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US stagnation

2014 article on how the US poor and middle class are falling behind their counterparts in social democracies. Low-tax, low-service policies are bad for almost everyone, who knew?
Assume ellipses between almost all the paragraphs below, I'm excerpting.

http://www.nytimes.com/2014/04/23/upshot/the-american-middle-class-is-no-longer-the-worlds-richest.html

"After-tax middle-class incomes in Canada — substantially behind in 2000 — now appear to be higher than in the United States. The poor in much of Europe earn more than poor Americans.

Median incomes in Western European countries still trail those in the United States, but the gap in several — including Britain, the Netherlands and Sweden — is much smaller than it was a decade ago.

A family at the 20th percentile of the income distribution in this country makes significantly less money than a similar family in Canada, Sweden, Norway, Finland or the Netherlands. Thirty-five years ago, the reverse was true.

Median per capita income was $18,700 in the United States in 2010 (which translates to about $75,000 for a family of four after taxes), up 20 percent since 1980 but virtually unchanged since 2000, after adjusting for inflation. The same measure, by comparison, rose about 20 percent in Britain between 2000 and 2010 and 14 percent in the Netherlands. Median income also rose 20 percent in Canada between 2000 and 2010, to the equivalent of $18,700.

But other income surveys, conducted by government agencies, suggest that since 2010 pay in Canada has risen faster than pay in the United States and is now most likely higher. Pay in several European countries has also risen faster since 2010 than it has in the United States.

Americans between the ages of 55 and 65 have literacy, numeracy and technology skills that are above average relative to 55- to 65-year-olds in rest of the industrialized world, according to a recent study by the Organization for Economic Cooperation and Development, an international group. Younger Americans, though, are not keeping pace: Those between 16 and 24 rank near the bottom among rich countries, well behind their counterparts in Canada, Australia, Japan and Scandinavia and close to those in Italy and Spain.

Top executives make substantially more money in the United States than in other wealthy countries.


But both opinion surveys and interviews suggest that the public mood in Canada and Northern Europe is less sour than in the United States today.

“The crisis had no effect on our lives,” Jonas Frojelin, 37, a Swedish firefighter, said, referring to the global financial crisis that began in 2007. He lives with his wife, Malin, a nurse, in a seaside town a half-hour drive from Gothenburg, Sweden’s second-largest city.

They each have five weeks of vacation and comprehensive health benefits. They benefited from almost three years of paid leave, between them, after their children, now 3 and 6 years old, were born. Today, the children attend a subsidized child-care center that costs about 3 percent of the Frojelins’ income.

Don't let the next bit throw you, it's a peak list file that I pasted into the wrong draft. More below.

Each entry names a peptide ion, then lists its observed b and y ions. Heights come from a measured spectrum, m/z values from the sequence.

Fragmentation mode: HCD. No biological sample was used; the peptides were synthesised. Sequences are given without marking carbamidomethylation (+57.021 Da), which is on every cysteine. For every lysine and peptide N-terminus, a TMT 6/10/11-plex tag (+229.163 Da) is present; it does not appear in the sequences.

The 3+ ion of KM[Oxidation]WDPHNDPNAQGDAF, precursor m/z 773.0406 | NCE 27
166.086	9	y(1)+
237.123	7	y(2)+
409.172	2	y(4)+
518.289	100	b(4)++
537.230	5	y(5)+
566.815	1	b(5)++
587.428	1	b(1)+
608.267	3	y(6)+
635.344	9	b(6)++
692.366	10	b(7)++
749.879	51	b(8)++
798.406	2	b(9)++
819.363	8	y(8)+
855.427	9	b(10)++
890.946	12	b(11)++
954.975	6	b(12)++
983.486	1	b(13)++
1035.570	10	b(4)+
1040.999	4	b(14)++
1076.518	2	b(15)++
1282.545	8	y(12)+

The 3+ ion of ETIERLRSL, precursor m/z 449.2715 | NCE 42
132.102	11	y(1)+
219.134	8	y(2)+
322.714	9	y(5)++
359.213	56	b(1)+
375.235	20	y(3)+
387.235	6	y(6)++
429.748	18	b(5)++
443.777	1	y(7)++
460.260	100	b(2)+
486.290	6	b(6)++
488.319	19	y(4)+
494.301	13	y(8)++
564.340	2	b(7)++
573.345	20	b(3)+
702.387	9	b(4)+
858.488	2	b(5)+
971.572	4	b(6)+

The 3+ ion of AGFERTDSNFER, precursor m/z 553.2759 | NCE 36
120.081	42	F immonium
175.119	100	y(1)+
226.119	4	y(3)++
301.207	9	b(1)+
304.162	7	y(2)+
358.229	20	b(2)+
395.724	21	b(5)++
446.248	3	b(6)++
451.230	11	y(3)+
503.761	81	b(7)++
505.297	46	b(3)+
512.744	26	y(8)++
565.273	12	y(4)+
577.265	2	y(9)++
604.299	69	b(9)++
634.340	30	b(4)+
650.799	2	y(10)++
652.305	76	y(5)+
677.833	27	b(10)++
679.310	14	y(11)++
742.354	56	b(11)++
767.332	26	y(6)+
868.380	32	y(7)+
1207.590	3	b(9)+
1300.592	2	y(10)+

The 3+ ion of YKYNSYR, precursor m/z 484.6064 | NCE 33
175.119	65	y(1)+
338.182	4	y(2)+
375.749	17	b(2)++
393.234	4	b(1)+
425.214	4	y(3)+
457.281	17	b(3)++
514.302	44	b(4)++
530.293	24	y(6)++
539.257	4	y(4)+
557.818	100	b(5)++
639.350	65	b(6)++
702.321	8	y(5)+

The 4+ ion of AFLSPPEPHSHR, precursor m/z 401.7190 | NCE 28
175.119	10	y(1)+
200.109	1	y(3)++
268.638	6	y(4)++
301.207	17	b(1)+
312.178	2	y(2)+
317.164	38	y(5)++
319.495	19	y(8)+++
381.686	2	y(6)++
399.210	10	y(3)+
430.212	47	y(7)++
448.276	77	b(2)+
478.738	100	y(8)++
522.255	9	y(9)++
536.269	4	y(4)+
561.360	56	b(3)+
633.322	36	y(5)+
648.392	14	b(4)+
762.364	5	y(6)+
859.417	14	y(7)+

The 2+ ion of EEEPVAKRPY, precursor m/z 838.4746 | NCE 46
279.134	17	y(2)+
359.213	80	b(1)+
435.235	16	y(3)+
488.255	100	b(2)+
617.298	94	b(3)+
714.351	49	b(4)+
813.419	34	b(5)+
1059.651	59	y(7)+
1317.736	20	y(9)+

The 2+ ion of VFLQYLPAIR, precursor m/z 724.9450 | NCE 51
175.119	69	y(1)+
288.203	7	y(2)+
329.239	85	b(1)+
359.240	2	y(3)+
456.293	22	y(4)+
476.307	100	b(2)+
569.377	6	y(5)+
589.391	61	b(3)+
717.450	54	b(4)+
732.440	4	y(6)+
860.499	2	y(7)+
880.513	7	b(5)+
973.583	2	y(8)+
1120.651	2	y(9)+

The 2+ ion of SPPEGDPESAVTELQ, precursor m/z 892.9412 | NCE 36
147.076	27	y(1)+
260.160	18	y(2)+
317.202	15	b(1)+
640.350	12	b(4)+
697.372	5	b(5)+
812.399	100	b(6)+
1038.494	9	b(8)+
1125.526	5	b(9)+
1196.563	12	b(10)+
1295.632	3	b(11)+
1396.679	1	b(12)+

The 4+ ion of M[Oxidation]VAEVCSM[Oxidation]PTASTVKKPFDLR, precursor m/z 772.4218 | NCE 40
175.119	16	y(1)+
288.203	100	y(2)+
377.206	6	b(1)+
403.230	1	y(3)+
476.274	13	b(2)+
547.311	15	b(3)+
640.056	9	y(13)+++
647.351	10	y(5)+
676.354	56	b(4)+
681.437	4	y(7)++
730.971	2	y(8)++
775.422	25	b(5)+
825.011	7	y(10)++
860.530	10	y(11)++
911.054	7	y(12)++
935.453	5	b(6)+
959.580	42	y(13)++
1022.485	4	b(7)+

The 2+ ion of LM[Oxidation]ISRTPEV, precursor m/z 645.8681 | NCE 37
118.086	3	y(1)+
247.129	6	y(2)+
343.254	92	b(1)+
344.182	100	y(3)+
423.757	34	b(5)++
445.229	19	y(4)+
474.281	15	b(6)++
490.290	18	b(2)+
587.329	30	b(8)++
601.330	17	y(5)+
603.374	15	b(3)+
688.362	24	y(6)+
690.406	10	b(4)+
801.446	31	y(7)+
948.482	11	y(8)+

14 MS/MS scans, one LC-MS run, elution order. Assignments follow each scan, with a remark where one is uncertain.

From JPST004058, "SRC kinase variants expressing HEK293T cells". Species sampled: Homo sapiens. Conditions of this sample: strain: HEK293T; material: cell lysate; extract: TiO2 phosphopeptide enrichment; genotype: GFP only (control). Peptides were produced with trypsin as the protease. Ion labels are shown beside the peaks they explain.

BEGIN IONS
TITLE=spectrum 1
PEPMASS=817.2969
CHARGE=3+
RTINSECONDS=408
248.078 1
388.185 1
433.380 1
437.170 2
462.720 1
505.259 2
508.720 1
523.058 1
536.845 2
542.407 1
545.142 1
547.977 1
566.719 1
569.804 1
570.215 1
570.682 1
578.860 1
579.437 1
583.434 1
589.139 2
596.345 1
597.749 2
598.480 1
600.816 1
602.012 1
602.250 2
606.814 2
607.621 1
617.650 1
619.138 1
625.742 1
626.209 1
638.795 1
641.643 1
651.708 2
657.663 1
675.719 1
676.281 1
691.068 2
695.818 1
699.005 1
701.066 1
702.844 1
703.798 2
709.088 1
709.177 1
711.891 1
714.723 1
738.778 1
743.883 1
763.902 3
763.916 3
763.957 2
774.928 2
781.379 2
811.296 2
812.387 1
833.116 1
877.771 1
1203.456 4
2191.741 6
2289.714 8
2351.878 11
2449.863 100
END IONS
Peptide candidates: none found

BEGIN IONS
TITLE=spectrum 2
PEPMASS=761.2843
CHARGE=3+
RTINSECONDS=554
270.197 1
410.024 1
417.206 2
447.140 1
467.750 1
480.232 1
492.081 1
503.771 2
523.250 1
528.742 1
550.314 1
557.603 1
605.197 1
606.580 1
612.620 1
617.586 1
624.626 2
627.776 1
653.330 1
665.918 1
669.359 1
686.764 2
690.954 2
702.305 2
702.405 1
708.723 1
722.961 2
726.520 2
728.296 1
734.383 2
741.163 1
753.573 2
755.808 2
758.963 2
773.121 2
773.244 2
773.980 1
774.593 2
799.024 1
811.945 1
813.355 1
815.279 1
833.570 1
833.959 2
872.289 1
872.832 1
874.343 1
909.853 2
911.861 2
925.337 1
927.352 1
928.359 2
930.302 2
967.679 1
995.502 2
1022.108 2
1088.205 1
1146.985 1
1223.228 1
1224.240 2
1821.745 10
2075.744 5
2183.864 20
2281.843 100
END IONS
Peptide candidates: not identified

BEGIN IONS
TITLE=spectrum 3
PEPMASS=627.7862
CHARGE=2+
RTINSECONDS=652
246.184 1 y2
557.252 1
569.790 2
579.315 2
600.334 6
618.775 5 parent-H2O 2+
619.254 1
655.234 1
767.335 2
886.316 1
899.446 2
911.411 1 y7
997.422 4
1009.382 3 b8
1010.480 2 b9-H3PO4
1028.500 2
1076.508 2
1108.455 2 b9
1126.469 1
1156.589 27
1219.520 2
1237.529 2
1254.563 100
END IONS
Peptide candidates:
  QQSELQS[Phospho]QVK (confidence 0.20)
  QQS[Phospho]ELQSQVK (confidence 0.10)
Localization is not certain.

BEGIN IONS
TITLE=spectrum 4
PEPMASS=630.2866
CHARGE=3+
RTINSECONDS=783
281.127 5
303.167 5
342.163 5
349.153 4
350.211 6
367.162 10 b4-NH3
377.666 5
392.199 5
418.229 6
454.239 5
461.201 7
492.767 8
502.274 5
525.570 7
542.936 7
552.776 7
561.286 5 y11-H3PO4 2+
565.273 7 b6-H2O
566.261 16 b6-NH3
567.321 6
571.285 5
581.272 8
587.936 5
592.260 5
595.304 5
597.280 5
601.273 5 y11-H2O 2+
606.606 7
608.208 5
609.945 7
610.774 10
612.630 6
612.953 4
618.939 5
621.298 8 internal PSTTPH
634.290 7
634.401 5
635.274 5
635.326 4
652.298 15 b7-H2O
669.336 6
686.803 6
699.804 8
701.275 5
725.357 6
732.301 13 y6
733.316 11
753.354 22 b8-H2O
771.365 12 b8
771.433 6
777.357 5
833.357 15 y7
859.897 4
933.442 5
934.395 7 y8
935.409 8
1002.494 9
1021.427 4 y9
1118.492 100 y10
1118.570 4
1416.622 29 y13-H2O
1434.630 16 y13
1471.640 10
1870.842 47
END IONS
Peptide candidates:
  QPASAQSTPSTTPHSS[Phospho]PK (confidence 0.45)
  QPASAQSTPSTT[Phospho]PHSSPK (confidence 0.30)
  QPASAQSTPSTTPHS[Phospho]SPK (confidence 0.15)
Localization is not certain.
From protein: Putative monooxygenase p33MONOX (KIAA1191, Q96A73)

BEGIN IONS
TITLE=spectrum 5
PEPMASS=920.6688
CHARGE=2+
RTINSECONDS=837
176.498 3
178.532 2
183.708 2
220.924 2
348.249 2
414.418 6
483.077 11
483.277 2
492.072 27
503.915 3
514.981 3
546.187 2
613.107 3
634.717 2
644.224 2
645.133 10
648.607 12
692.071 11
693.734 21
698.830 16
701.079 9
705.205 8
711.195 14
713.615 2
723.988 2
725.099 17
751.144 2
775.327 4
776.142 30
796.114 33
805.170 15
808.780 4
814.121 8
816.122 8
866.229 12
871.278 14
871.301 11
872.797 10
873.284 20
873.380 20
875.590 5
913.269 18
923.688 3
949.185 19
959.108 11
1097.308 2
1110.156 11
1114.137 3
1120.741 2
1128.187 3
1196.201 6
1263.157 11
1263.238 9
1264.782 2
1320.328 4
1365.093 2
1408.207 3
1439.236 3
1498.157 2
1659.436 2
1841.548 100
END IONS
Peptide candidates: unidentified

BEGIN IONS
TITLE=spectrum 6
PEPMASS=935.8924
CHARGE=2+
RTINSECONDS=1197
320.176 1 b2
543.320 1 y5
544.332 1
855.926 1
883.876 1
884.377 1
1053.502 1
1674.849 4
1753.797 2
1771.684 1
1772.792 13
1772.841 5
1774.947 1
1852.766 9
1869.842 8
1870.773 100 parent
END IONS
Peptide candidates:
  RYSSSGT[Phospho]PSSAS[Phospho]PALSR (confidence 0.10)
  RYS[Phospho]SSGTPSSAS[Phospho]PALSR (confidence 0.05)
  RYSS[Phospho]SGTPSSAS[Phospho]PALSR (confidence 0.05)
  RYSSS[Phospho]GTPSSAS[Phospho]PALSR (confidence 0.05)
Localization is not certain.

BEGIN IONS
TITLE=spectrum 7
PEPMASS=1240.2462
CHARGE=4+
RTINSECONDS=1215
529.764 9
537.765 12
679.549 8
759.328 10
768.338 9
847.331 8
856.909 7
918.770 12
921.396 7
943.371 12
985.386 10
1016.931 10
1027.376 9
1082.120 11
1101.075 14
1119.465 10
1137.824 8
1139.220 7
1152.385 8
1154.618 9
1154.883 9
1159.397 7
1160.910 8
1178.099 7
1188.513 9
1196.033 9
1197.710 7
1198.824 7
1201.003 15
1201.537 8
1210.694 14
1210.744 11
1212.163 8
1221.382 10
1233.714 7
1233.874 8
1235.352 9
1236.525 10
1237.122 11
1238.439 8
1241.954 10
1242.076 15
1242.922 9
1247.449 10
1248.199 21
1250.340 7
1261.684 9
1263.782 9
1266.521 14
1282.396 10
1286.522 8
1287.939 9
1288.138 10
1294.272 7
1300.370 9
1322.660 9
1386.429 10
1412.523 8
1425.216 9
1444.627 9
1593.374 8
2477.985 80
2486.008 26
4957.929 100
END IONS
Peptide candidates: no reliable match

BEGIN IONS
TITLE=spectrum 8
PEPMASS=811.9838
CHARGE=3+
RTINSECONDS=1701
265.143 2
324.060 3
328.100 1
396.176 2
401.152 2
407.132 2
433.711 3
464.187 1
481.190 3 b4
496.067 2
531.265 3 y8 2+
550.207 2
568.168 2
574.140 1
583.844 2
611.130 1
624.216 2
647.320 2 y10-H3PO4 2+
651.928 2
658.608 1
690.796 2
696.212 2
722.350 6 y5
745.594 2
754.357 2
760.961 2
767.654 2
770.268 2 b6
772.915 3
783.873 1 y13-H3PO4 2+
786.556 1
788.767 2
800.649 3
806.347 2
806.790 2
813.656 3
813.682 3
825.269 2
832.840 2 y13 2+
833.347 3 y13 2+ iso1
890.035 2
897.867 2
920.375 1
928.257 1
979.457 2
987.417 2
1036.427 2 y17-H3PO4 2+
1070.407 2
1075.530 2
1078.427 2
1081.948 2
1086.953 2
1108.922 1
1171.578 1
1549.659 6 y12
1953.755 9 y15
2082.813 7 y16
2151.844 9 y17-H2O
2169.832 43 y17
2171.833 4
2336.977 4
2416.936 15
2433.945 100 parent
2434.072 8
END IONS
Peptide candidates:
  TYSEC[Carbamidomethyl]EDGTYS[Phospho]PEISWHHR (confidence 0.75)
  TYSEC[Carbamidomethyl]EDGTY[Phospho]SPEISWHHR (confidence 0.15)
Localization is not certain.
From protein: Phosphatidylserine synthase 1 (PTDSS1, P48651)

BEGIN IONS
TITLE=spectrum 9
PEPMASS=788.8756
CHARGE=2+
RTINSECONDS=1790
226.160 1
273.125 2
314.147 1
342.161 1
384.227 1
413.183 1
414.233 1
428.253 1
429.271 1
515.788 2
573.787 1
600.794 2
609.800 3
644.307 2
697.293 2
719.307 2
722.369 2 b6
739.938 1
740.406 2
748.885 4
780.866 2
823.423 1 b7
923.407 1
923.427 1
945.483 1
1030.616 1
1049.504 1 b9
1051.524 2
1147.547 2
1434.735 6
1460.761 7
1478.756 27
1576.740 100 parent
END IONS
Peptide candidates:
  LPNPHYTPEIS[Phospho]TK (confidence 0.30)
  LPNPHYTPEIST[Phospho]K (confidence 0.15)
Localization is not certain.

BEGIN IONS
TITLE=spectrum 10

Even with a large welfare state in Sweden, per capita G.D.P. there has grown more quickly than in the United States over almost any extended recent period — a decade, 20 years, 30 years. Sharp increases in the number of college graduates in Sweden, allowing for the growth of high-skill jobs, has played an important role.

And tax records collected by Thomas Piketty and other economists suggest that the United States no longer has the highest average income among the bottom 90 percent of earners.

See the comment count unavailable DW comments at http://mindstalk.dreamwidth.org/415583.html#comments

Comments

( 4 comments — Leave a comment )
ice_hesitant
Feb. 11th, 2015 04:01 am (UTC)
Drive-by comment:

The NYT article is based on the CAD-USD and other exchange rates. CAD recently collapsed alongside the oil prices, falling from a high of $1 CAD to $0.93 USD last July to $1 CAD to a low of $0.79 USD just recently. This means US is likely leading us on the median income measure again.

The Euro has also fallen significantly relative to the US dollar in the past year.
mindstalk
Feb. 11th, 2015 04:22 am (UTC)
No, the article is based on PPP.

http://www.nytimes.com/2014/04/23/upshot/about-the-data.html
"To compare incomes across countries, the researchers applied a common adjustment known as purchasing power parity."

Of the countries mentioned only the Dutch and Finnish are on the euro; UK, Norway, Sweden, and of course Canada aren't.
heron61
Feb. 11th, 2015 04:57 am (UTC)
But both opinion surveys and interviews suggest that the public mood in Canada and Northern Europe is less sour than in the United States today.

I was going to mention the fact that Eurozone northern european nations are benefiting (at least indirectly) from deliberate impoverished southern european nations, but as you say, none of that applies to most of the nations mentioned above.

And tax records collected by Thomas Piketty and other economists suggest that the United States no longer has the highest average income among the bottom 90 percent of earners.

I'd assumed that this had been true for US incomes for at least the last 15 years. I'm also betting if you go with the lowest 80% it was, but am far from certain where to get the needed data.
mindstalk
Feb. 11th, 2015 05:02 am (UTC)
Ask Piketty. :)

as for the euro... Even for Germany... someone's been doing well by the low euro and high export surplus, but it's not clear it's the German people, with those suppressed wages. Where's that surplus going? With a higher exchange rate or inflation, they be closer to balance and German standard of living would probably be higher.
( 4 comments — Leave a comment )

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